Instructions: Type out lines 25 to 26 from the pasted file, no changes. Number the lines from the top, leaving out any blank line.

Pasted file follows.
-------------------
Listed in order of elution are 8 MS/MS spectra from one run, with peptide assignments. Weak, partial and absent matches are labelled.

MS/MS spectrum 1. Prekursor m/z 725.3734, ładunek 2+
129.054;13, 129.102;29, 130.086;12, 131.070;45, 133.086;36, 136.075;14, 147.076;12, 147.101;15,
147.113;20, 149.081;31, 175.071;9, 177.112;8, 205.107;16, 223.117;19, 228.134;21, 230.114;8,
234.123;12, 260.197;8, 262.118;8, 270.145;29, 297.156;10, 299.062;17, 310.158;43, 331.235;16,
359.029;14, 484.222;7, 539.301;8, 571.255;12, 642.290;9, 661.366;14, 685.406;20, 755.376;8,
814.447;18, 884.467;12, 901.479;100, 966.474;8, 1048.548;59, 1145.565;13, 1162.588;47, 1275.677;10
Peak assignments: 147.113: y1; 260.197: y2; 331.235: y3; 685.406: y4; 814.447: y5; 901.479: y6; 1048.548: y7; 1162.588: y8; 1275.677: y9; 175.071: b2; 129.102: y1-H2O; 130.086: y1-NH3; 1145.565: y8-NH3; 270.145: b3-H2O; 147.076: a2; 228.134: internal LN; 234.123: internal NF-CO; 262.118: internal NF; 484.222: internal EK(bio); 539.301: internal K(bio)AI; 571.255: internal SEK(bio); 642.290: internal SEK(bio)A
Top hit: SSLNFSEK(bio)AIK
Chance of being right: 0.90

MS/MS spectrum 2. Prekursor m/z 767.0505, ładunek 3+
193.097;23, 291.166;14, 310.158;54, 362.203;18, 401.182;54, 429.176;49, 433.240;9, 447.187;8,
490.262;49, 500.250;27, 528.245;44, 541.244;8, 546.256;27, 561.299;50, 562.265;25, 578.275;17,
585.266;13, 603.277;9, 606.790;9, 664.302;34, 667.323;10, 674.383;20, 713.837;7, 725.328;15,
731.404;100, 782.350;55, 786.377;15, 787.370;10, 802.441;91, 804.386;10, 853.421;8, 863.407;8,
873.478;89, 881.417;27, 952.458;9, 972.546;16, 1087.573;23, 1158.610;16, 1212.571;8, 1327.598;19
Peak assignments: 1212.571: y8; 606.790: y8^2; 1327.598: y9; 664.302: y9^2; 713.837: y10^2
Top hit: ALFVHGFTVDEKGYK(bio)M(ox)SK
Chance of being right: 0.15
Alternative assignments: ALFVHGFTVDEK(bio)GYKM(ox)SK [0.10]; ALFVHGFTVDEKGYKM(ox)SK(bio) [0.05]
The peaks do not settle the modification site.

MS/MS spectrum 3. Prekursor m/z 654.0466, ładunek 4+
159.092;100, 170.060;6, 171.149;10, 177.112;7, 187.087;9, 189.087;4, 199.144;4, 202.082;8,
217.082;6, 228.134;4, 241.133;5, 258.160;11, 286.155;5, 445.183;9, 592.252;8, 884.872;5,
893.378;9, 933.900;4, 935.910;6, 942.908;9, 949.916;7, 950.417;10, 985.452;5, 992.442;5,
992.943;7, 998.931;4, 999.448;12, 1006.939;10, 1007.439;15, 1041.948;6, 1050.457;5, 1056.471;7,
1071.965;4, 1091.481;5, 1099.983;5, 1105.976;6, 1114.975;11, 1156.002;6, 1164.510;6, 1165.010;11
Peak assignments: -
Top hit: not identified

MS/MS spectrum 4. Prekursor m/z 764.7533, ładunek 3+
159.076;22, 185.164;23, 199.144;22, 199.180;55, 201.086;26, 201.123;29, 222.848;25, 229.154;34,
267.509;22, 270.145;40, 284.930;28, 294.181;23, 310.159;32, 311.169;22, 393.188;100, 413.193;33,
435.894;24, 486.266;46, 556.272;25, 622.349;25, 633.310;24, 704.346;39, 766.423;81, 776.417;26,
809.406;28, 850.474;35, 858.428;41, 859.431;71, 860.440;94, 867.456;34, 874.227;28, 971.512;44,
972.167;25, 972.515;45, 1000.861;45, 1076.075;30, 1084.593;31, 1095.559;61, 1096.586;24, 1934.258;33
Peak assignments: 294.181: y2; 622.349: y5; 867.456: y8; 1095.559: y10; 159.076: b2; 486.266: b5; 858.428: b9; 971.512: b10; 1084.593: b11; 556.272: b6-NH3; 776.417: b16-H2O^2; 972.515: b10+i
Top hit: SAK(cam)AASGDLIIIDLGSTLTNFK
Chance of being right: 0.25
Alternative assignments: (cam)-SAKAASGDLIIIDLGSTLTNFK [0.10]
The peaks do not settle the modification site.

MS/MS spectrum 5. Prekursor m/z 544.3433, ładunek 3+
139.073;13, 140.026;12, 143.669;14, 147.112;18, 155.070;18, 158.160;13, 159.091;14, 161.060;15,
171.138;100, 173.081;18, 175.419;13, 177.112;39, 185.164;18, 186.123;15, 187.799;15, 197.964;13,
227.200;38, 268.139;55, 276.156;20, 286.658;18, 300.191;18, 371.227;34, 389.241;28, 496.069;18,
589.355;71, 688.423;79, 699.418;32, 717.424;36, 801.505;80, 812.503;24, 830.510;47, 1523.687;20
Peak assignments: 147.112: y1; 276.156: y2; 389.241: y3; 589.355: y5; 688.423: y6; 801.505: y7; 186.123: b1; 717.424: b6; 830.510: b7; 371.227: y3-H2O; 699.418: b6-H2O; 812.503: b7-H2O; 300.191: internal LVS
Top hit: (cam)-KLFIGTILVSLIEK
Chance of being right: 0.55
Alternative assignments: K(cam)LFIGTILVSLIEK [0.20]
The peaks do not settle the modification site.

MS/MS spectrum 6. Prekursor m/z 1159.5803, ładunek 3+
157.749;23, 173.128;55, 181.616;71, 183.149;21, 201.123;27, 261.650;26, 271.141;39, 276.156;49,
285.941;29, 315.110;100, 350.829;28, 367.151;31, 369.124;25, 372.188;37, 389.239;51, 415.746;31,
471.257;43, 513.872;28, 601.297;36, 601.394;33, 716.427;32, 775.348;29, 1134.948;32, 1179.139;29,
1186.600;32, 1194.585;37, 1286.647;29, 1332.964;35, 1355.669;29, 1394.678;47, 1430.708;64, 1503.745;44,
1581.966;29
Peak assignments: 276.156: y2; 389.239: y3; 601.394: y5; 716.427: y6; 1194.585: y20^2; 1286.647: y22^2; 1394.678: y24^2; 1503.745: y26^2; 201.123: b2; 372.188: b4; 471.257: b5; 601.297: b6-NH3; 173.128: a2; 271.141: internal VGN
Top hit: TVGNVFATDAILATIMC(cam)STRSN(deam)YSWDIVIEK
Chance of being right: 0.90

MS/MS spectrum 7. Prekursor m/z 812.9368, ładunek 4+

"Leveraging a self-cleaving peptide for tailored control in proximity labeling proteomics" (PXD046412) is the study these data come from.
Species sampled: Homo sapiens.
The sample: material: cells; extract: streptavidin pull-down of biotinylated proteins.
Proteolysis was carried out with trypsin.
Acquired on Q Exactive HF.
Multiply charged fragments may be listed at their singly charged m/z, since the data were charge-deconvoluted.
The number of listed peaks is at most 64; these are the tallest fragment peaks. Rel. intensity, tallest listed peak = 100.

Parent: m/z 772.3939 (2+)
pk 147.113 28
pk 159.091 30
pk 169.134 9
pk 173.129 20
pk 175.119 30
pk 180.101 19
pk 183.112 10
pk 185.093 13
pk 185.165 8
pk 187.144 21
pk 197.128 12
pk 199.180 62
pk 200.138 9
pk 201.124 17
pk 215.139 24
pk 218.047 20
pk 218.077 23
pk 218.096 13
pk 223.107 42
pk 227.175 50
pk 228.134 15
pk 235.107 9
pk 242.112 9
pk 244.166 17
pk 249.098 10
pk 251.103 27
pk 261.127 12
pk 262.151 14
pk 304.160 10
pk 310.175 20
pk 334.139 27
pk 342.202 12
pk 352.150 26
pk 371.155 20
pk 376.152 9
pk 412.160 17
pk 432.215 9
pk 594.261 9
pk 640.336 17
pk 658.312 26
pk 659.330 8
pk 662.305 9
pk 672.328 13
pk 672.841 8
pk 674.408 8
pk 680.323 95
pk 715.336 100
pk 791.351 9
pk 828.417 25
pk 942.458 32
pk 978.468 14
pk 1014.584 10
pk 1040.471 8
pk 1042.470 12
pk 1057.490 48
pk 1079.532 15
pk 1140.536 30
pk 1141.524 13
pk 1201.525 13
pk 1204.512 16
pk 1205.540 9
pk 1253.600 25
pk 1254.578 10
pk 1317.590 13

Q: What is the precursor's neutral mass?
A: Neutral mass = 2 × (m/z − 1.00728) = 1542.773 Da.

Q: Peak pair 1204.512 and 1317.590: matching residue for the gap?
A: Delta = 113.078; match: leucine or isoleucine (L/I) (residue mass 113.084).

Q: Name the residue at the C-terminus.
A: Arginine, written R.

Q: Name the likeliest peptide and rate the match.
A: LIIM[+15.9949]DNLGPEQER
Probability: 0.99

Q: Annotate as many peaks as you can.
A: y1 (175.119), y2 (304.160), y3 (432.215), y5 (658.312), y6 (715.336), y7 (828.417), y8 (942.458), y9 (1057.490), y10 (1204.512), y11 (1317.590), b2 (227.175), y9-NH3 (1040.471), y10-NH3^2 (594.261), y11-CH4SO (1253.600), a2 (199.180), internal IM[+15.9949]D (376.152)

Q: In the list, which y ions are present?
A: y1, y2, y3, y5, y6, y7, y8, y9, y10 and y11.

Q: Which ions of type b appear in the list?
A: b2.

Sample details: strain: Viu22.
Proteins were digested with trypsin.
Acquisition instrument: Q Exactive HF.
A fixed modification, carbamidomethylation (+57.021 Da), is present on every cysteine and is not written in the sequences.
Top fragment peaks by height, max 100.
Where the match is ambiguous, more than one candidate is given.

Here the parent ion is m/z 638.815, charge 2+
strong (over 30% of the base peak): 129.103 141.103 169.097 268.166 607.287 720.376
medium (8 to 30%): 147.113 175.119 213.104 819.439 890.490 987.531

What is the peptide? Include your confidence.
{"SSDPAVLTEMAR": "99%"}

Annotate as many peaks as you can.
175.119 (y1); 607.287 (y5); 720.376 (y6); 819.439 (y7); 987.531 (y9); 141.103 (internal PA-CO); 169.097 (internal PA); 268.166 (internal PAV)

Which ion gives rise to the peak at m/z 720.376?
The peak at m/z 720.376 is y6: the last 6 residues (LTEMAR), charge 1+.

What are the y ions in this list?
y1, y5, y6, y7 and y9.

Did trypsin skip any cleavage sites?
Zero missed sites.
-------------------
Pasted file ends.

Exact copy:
893.378;9, 933.900;4, 935.910;6, 942.908;9, 949.916;7, 950.417;10, 985.452;5, 992.442;5,
992.943;7, 998.931;4, 999.448;12, 1006.939;10, 1007.439;15, 1041.948;6, 1050.457;5, 1056.471;7,